In another study, Gotay (1984) investigated the experience of cancer on patients and their mates. Some of the fears described included the fear of the cancer diagnosis, future ability to perform family functions, general emotional disturbances, the effect of illness on employment, the possibility of a terminal illness, restrictions on activities, side effects of treatment, and concerns about the family's future. Various coping strategies were employed, and among the primary strategies reported in this study, taking firm action was most frequently reported by both patients and their mates in early as well as advanced stages. Patients and their mates also attempted to cope by seeking more information, talking with others, and attempting to find something favorable about the situation. They reported praying, making use of faith and hope, and trying to forget the situation. In another study evaluating the effects of laryngectomy on female spouses, Kommers and Sullivan (1979) reported that a need for improved family counseling existed both before and after surgery. Within the family system, the diagnosis of cancer of the head and neck or other sites affects not only the patient but other family members as well. The impact of this diagnosis on the family system is a challenge which should be adequately addressed during all phases of treatment and rehabilitation.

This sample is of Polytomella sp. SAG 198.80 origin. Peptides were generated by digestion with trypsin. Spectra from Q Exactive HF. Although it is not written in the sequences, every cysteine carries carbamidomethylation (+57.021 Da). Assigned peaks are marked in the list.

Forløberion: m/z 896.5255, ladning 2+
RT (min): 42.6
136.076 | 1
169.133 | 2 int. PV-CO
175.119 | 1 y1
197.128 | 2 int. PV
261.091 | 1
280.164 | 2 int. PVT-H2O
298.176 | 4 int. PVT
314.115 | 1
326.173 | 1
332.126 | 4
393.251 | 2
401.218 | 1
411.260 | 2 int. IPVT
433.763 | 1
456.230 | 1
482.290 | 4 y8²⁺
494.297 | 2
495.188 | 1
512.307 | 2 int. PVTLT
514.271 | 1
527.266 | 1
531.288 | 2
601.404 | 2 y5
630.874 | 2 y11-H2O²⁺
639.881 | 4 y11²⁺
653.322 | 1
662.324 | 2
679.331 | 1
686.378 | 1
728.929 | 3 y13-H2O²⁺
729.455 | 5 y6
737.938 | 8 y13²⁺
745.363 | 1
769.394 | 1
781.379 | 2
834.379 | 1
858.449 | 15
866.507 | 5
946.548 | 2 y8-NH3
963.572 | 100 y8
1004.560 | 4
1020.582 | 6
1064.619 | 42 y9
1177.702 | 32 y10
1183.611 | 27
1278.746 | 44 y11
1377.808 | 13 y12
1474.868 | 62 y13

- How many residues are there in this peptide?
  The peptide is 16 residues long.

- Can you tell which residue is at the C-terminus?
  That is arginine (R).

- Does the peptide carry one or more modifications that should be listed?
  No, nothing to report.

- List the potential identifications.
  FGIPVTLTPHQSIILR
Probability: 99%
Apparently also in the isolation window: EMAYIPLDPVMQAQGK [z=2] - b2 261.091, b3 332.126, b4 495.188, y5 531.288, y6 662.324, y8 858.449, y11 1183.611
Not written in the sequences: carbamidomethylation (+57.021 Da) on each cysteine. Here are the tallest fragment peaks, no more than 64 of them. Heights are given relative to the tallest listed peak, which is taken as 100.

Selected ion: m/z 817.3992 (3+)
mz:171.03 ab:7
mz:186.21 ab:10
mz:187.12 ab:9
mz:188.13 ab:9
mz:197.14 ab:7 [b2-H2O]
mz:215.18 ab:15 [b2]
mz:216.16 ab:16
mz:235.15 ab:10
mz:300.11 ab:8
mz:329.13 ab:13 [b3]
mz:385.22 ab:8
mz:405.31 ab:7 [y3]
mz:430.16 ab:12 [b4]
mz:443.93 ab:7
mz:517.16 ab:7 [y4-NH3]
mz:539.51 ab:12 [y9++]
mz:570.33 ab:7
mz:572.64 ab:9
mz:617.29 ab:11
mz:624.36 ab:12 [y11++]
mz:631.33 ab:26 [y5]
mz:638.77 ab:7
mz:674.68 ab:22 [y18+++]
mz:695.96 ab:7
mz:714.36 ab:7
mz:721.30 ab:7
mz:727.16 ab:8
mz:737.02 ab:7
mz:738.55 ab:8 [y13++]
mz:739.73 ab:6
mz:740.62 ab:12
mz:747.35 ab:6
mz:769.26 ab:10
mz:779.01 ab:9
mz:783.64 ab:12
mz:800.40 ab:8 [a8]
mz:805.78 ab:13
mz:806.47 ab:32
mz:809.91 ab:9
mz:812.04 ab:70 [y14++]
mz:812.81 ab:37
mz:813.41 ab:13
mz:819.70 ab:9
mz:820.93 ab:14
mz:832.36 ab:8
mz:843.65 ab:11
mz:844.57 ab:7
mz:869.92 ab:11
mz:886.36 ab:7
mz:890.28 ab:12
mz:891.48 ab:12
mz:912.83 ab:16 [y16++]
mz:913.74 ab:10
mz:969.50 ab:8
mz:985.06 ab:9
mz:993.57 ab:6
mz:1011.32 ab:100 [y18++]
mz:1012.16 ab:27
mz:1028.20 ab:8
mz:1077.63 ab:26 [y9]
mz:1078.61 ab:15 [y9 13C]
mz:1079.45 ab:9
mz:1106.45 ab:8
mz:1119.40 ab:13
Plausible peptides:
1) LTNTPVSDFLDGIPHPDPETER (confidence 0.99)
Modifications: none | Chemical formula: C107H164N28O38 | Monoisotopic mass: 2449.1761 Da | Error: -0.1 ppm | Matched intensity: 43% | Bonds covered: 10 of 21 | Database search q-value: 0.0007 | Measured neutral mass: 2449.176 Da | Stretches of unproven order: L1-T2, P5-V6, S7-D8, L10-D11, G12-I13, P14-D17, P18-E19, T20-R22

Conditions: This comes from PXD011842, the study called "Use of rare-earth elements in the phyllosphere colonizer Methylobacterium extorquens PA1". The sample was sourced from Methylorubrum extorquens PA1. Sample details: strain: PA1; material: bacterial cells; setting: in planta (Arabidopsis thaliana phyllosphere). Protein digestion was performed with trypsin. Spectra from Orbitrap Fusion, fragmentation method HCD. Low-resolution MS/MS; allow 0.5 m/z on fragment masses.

Facial Disfigurement after Cancer Treatment